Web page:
It had, however, a directly thing more of the person who had been contrary effect upon him; he thought interred, but that, as I stooped over that, as, among his relations, there



were many wealthy persons, 'hę twelve years older. He, therefore, might, by exerting himself to please wrote to her that he should be happy them, induce them to leave him their to devote his whole life to making fortunes when they should happen to hers happy; and prepared to follow die; and, of all methods of gaining up his letter by his own personal asmoney, none seemed to him at once so easy and pleasant as that of in- The old lady accepted his offer, heriting. He always dressed in black and understood it literally. She exhimself, and thought it in others the pected, as rich and old people somemost interesting habit possible. A times do, that her caprices were to funeral was a gala to him; and he be laws to all around her, and that even solicited to be invited to those nobody was to look or breathe but of all his acquaintance, because the for her pleasure. A more despotic lugubrious ceremonies were so con- old dowager never lived for the torgenial to the temper of his mind. ment of others. Post-Obit went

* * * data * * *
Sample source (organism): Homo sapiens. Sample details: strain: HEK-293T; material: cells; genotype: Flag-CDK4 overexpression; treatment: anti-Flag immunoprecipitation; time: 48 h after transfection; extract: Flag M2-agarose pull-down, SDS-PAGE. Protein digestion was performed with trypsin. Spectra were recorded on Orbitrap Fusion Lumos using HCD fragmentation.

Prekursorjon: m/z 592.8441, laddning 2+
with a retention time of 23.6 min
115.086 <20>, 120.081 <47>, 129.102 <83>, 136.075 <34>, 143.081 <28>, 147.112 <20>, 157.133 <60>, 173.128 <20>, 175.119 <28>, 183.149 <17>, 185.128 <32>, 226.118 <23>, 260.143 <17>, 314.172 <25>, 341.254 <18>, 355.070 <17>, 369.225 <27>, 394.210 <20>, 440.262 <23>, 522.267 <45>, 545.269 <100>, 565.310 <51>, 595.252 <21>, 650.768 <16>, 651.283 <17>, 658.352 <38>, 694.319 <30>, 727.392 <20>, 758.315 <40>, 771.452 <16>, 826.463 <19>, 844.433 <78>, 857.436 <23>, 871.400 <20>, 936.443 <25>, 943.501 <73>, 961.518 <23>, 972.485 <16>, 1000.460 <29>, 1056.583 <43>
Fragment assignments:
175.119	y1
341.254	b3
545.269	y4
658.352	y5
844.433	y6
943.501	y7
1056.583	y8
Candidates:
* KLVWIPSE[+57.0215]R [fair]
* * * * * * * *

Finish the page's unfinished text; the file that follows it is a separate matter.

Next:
Among the relations whom he had about his task with great ardour : marked out, and of whom he pro- he studied the old lady's character, posed to himself the pleasure of being and laid down a plan of making himthe principal legatee, were an uncle self perfectly agreeable to her in and aunt. He paid them visits, and every respect, with the hope that was so assiduous in his attentions to he might become so necessary to her each-so affectionate in the expres- happiness that she could never do sion of his letters--so disinterested without him. He was indefatigable ; in all his proceedings—that, as they and Heaven knows that he ought to were without children, or any other have been so, for the old lady was near relation, they both, at nearly unreasonable to the last degree. She the same moment, invited him to was fond of reading, but her eyecome and take up his abode with sight was so feeble that she dared them; intimating, though not ex. not exercise it; and, therefore, Postpressly saying, that it would be worth Obit was obliged to read to her his while to do so. A hint like this morning, noon, and night. She went for which he had been waiting was out but little, and then only for a pot thrown away upon Post-Obit; short time; she was visited by none but there was something embarrass- but old worn-out court ladies; and ing in the choice which he felt Post-Obit was as completely chained obliged to make. He was to her side as ever house-dog was to that to live with the one would his kennel: nay, worse-he was not compel him to renounce the other; let loose at night; for the old lady because, besides their hating one an- could not go to sleep without the other in that cordial manner so com- help of some novel-writer ; and the mon among near relatives, they lived devoted young man was obliged to in different parts of the country. sit by her bed-side, yawning over the Post-Obit debated the matter well in beauties of the Minerva press, until his own mind, and took the sagest his heart sickened. precautions, in order to ensure a This was all very irksome, but, correct judgment on the subject. In nevertheless, very necessary; for the the first place he procured the certi- old lady had other relations, who ficates of his relations' baptism, and were upon the watch, and who, if he sent, at some expense, a medical Post-Obit had made the least default person to examine into the health of in his attentions to her, would have each of them. He had estimates endeavoured to supplant him. To made at assurance offices, and con- increase his chagrin, his aunt seemed sulted the celebrated dumb fortune- to grow young again ; his unwearied teller as to the duration of their attention rendered her so tranquil lives. At length, having got all his and comfortable, that her health was proofs together, and examined them better than ever, and he began to with great coolness, he decided in think that he was defeating his own favour of the aunt; because she was object; but he was, at the same nearly as rich as the uncle, and was time, convinced that to relax in his